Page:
I’ve always been one of Costco’s biggest fans. It’s my favorite store. I love their low prices, their no-questions-asked return policy, and the high quality of their merchandise. I sometimes drop into Costco with nothing in mind. It’s a great store for treasure hunting, and Costco consistently surprises me by featuring new and interesting merchandise that I want—and buy.
As it happens, I’m also a big fan of Amazon—for many of the same reasons I like Costco. The discounts are great, returns are gladly accepted, and the quality is high. And, as with Costco, I love browsing at Amazon with nothing in mind, looking for surprises. In addition, Amazon has a good track record, with me, of personalized customer recommendations; they know what I want—sometimes before I do.
I’m quite loyal to both businesses, and in my mind they’ve always been very different entities—separated by a forklift. True, there’s some product overlap in areas such as books and DVDs. But like most people, I’ve never calculated—or wanted to know—what the Amazon shipping charges would be for a giant pack of toilet paper and several large bottles of laundry detergent. That’s a Costco buy, right? And if I want, say, fresh produce? No, I don’t think of Amazon.
But Amazon wants us to.
Since 2007, the company has been testing, initially by invitation only, a local delivery service in the Seattle area called AmazonFresh. Now the service is open to the general public in Seattle and a few suburbs. AmazonFresh offers same-day or next-day home delivery of a vast assortment of goods—ranging from fresh fish from Seattle’s famous Pike Place Market, to fine wines, to ordinary kitchen and household supplies, to electronics, and even to home improvement and garden products. The delivery costs are reasonable, and AmazonFresh offers many specials with free delivery. It also has a frequent-buyer program. If you purchase enough from AmazonFresh, you can earn the title of “Big Radish.” For Big Radishes, delivery is free.
It’s an ambitious experiment. Large-scale local delivery is a tricky business, and many prominent and well-funded ventures into “online groceries” have failed. But the entire history of Amazon has been one of ambitious experiments. Those experiments are usually successful.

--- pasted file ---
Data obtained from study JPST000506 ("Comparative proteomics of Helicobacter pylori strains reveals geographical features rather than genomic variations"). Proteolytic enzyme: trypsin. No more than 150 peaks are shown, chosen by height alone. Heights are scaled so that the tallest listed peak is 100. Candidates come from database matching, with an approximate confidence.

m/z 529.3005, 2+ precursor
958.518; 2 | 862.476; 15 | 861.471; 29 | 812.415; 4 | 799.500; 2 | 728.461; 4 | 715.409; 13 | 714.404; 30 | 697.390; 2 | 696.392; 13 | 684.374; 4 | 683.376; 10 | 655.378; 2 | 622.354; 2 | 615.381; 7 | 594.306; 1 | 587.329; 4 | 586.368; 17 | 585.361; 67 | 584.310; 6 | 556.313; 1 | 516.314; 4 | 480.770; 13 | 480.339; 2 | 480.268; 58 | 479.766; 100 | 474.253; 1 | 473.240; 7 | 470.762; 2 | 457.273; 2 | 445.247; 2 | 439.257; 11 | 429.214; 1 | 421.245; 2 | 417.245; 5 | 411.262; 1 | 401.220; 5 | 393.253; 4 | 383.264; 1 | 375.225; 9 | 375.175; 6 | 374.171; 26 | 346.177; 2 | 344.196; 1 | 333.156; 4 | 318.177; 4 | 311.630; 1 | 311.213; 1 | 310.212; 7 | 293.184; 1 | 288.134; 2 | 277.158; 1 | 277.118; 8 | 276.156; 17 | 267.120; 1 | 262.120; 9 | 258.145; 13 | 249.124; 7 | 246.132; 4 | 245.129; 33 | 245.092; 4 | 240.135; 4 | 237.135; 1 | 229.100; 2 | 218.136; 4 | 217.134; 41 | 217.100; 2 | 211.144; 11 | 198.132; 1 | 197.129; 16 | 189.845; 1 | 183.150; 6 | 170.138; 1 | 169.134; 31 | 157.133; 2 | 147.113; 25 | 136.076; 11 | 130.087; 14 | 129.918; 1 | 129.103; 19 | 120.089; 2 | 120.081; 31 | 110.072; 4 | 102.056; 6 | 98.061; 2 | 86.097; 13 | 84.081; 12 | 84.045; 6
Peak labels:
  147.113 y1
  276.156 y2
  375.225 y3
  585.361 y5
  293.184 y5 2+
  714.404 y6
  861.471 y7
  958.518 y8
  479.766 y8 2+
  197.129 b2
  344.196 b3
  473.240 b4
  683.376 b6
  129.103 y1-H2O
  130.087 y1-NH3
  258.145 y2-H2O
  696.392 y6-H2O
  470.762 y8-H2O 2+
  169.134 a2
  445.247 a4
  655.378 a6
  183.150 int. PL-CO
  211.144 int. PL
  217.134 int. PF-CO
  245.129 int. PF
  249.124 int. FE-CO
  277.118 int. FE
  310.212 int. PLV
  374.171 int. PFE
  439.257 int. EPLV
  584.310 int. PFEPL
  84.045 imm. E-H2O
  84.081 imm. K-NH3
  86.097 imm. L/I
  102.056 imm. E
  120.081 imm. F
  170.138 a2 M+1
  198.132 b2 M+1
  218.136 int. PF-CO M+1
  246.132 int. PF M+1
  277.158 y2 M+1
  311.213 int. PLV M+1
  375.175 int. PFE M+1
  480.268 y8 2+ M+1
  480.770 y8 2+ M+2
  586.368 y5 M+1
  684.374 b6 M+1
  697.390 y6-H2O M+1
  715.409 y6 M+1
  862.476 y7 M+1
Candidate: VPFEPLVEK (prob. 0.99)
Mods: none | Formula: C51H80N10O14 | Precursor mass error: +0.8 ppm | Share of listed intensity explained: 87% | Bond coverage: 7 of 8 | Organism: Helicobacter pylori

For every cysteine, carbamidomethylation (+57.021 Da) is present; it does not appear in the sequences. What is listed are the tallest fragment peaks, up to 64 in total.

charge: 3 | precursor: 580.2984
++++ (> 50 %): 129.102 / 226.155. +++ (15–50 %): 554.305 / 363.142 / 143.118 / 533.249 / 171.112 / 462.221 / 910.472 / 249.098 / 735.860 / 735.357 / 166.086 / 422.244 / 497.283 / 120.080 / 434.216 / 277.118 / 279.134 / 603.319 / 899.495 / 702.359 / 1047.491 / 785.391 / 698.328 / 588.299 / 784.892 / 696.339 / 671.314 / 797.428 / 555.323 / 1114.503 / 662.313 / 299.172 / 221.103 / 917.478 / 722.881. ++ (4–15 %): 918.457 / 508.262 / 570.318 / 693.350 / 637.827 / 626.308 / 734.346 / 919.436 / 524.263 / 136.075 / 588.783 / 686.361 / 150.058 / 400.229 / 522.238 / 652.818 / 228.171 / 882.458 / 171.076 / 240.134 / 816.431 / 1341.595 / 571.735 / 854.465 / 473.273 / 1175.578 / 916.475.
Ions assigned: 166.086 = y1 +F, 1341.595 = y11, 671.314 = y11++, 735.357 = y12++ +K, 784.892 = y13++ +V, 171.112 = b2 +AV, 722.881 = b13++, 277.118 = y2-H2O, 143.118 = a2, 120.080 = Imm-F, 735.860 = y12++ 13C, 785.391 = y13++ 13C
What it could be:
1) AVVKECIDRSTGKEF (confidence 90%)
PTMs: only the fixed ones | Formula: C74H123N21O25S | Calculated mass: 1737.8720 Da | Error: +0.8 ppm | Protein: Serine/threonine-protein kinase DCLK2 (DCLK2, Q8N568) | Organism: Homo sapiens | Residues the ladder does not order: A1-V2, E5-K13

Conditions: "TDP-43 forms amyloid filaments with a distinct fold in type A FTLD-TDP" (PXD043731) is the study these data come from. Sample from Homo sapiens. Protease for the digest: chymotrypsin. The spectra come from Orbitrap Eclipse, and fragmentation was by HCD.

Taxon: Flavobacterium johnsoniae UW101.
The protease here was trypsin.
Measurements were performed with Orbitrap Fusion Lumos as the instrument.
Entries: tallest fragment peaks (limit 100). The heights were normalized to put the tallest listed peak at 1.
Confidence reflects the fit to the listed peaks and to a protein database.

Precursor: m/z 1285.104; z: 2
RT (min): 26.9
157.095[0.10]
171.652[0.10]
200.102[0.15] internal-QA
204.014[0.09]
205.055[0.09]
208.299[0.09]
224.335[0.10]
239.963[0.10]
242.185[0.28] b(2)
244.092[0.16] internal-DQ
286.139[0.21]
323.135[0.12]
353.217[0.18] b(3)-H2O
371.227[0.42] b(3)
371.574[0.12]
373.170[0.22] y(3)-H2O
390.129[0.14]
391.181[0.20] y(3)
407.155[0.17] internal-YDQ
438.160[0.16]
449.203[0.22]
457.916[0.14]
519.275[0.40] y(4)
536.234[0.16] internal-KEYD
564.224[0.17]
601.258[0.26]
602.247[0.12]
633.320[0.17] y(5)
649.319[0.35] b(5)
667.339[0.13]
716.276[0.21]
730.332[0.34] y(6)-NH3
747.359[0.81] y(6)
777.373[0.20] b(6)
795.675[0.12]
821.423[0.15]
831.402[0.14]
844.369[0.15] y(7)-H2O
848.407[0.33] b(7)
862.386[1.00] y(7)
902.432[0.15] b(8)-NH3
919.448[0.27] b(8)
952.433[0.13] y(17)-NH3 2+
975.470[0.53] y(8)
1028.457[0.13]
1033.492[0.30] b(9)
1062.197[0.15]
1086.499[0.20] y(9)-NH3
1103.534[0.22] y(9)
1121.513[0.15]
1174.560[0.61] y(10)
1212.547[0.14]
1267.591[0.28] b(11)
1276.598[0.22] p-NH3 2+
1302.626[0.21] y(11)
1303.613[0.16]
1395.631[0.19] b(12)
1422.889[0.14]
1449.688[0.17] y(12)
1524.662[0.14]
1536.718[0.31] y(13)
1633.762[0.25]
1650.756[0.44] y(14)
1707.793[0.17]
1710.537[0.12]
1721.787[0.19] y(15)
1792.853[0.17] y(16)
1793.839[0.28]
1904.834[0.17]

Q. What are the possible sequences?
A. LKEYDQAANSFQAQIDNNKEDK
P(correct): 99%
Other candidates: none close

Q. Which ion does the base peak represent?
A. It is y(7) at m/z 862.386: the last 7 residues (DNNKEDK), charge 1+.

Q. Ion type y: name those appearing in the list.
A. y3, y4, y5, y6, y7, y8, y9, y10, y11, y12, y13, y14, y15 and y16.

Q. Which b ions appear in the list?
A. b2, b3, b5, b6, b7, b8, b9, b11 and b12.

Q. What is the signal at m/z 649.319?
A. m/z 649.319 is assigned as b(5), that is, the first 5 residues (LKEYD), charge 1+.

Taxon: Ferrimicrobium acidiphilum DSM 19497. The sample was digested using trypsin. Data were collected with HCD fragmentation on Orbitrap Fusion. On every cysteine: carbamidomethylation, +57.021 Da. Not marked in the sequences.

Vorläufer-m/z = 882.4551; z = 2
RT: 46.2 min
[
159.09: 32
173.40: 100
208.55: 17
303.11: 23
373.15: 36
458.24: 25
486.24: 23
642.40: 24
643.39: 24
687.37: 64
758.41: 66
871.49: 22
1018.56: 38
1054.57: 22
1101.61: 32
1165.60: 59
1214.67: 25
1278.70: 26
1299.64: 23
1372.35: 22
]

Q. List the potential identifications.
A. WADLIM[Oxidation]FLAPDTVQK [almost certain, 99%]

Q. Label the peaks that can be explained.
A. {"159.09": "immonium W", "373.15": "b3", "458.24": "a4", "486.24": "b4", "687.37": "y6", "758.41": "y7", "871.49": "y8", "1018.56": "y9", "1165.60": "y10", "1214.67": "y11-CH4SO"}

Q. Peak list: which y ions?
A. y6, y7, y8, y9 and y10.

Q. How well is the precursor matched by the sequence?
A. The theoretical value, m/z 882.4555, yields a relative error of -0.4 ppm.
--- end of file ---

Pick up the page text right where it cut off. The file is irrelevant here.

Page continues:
The Amazon formula has always been to establish online outlets that look and perform like conventional stores—e.g. bookstores—only with better prices and ease of service. Once Amazon gets a foothold in a market, the roles reverse; the conventional store ends up frantically trying to look like Amazon, and fails. Borders Books was a recent casualty. Amazon was able, from the cloud, to look like Borders—only better. And it began to build a loyal fan base. By the time Borders attempted to reinvent itself to look like Amazon, it was too late.
Because of Amazon, online shopping became a way of life. And with the development of new mobile applications, online shopping itself is in a constant state of evolution and growth. A year ago, e-commerce accounted for 14 percent of non-food sales in the US. It’s projected that by 2014, that figure will be 20 percent. And forecasts say that by 2016, 50 percent of consumer purchases will have an online or mobile component.
These numbers aren’t really surprising; we’ve all watched and taken part in the e-commerce revolution. What is surprising, and awe-inspiring, is how often Amazon makes the first move—usually leaving competitors befuddled and trying to play catch-up.
Costco is a company that knows heavy freight. Costco started offering local delivery, focused on businesses, years ago. But Amazon has not been idle. For five years it’s been testing AmazonFresh right in Costco’s home region, the Seattle area, and has now decided to move ahead with the service. Amazon has decided to look more like Costco.
Costco (and, for that matter, SUV dealers) should be worried. If AmazonFresh catches on in Seattle, and expands, Amazon could build a bridge between the online shopper and those discount warehouse goods for which we normally drive to Costco or its conventional competitors. And Amazon matches Costco in its zeal for the best possible customer experience.
Amazon could indeed change yet another discussion about where and how to shop. With its sexier marketing and almost limitless potential for inventory, Amazon—if it masters mass local delivery—could be the competitor that gives Costco a run for its money
Costco has not been idle either. It’s working to improve its online experience and just offered its first mobile app. But unless Costco moves fast, Amazon’s trucks will be everywhere—dropping off those big orders of toilet paper and detergent. Costco will have to look and perform more like Amazon online. It’s going to be fascinating to watch.
I must admit that if AmazonFresh succeeds, it will put me in an uncomfortable position. You see, I also love customer rewards programs. Over the years, I’ve grown used to telling representatives of various companies that “I’m Platinum,” “I’m Diamond,” or something similar. I’m not sure I can ever bring myself to say, “I’m a Big Radish.”